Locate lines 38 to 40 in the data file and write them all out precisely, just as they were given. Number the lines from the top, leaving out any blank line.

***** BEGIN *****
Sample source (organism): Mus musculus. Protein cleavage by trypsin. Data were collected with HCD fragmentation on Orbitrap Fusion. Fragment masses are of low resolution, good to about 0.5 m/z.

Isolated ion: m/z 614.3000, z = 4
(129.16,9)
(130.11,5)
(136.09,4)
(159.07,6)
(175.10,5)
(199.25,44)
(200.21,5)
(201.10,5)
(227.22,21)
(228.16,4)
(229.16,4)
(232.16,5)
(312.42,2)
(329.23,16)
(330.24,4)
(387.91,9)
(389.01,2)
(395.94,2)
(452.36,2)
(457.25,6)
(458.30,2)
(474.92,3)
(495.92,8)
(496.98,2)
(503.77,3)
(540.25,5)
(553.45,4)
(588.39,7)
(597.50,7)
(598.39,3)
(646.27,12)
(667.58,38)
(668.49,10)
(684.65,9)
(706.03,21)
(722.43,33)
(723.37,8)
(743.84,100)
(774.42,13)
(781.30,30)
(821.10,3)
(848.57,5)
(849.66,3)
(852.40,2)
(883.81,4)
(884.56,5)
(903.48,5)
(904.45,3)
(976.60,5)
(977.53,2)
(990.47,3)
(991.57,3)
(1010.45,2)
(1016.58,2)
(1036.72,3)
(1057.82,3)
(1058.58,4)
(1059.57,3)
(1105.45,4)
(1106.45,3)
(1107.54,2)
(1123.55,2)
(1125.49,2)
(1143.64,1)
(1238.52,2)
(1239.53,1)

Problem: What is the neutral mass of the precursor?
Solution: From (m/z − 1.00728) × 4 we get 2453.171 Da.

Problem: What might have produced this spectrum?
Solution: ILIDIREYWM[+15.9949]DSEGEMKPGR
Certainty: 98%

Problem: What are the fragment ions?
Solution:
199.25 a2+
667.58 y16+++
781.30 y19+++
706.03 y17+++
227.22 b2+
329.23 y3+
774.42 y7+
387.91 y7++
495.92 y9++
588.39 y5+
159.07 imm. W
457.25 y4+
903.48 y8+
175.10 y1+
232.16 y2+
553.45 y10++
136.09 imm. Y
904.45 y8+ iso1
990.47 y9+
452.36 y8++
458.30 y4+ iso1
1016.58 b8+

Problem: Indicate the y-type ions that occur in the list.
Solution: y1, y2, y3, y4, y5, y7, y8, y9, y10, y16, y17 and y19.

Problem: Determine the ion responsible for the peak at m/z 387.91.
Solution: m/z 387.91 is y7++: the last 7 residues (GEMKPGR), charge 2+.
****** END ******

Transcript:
(722.43,33)
(723.37,8)
(743.84,100)